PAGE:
The worlds most photographed antique clock has been standing proudly to dominate London’s skyline for over 150 years. Big Ben is how everyone has come to call it, is the nickname for the great bell of the clock. Now everyone refers to Big Ben as the overall clock and tower. The tower as it so happens is to be renamed the Elizabeth Tower in honour of the Queen. This is to celebrate the Queen’s 60 year reign.
The clock tower as we know today as ‘Big Ben’ is not the first clock tower to stand in Parliament’s grounds. The first tower nicknamed ‘Great Tom’ was built in 1288-90. A second tower replaced the first in 1367 and this was the first chiming public clock in England. In 1707 this tower had fallen into a state of disrepair and was demolished. When a terrible fire destroyed most of the Palace of Westminster in 1834, architects submitted designs for the new Palace. Of the 97 designs submitted, Sir Charles Barry’s was picked. His design did not originally have a clock tower but this was added to his design in 1836. Construction of this tower began in 1843.
Clearly the manufacture of the mechanism for the clock needed to be done by a specialist. The Queens clockmaker at the time was Vulliamy and he wanted to design and make the clock. Other specialist clockmakers also believed they should make the clock. A series of disputes therefore resulted and it was decided to appoint a referee to make the decision on who made the clock. The decision was left to the Astronomer Royal, Sir George Airy. He set the standards by which the clock must keep, Denision a barrister and gitfted amateur clockmaker assisted in this decision.
Delays in Building Big Ben
All this led to delays in the decision. It was not until Feb 1852 that it was decided that Dent was to build the clock to Denison’s own design. Dent died in 1853 and so the clock was completed by Dents stepson, Frederick in 1854. It cost £2,500 to make. The tower itself was still not finished though and so the clock was kept at Dents factory in the meantime.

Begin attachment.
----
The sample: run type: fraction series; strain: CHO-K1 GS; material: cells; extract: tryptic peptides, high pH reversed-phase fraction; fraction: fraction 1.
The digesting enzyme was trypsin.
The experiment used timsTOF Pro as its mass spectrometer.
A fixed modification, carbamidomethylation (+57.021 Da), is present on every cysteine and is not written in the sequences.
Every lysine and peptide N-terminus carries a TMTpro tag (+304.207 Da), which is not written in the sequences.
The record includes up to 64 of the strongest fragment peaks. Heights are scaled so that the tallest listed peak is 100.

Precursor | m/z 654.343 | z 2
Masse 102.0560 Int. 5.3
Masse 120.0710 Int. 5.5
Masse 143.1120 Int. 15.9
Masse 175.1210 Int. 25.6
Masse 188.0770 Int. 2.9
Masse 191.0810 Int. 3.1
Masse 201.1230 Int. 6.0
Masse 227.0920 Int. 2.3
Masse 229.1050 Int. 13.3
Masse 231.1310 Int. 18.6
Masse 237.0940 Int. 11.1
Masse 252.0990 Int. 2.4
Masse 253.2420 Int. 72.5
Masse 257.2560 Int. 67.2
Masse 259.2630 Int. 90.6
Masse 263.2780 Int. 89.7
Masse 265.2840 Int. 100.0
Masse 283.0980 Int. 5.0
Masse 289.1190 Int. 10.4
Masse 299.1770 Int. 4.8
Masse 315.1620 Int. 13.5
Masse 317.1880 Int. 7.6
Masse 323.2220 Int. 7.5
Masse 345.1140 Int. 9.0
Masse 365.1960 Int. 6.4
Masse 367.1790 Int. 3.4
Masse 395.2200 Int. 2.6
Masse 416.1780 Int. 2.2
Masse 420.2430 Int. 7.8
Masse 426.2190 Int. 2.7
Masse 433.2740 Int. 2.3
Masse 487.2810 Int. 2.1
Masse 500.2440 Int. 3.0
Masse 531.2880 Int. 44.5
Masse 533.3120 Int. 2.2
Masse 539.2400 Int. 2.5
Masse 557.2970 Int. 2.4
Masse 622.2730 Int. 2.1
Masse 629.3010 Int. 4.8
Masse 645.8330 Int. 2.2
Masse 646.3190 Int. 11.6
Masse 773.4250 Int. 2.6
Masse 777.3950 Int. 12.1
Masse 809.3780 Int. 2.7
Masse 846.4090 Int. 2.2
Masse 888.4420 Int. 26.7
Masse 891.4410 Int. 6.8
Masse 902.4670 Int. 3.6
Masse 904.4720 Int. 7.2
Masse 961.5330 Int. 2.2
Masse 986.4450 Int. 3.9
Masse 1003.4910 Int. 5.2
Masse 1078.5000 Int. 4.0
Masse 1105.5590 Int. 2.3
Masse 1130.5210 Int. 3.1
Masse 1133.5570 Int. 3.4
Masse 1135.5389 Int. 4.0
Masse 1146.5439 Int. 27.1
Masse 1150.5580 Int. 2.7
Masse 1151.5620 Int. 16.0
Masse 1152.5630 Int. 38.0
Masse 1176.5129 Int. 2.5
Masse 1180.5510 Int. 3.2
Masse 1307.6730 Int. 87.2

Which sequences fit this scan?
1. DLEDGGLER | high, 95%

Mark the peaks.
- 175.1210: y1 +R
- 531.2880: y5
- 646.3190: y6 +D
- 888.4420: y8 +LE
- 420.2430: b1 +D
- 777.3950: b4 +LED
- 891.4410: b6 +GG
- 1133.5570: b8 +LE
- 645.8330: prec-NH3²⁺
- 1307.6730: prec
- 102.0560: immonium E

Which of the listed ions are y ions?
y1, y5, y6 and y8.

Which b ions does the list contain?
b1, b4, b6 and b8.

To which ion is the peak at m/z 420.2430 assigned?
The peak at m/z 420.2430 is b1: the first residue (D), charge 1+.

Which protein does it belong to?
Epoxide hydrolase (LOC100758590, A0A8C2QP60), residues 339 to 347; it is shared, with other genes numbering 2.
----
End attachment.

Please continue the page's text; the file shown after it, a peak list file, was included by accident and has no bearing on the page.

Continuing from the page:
Denison made refinements to the clock while waiting for the clock tower to be finished (1859). He invented a ‘Double Three-legged Gravity Escapement’. This was a revolutionary and an ingenious invention and refinement. It made sure the pendulum was unaffected by external factors, such as wind pressure on the clock hands. A constant impulse was always applied to the pendulum. This escapement won worldwide acclaim, it is now known as the ‘ Grimthorpe escapement’, and Denision was later made Baron Grimthorpe in 1886 as a result.
Long Pendulum of Big Ben
The pendulum to the clock is 13 feet long and installed in a windproof box, it beats every 2 seconds. On top of this pendulum there are old coins. Adding weight to the top of the pendulum will lift the pendulum’s centre of gravity and thus shorten the effective length of the pendulum. This has the effect of speeding the clock up by just under half a second a day.
Symbol of London Big Ben
The clock has become one of the main symbols for the United Kingdom and London in particular. From the news programs like ITN to New Year celebrations, to General Election’s end of voting. Big Ben is the centre of our life. It stands proud and has had numerous years superb service. It has sted the test of time and London would not be the same without it. A truly remarkable achievement. The clocks Westminster Chime is typical of clocks after C.1860 and is found on many modern clocks. Most Georgian antique clocks just strike the hour on a single bell.
Daniel Clements – www.pendulumofmayfair.co.uk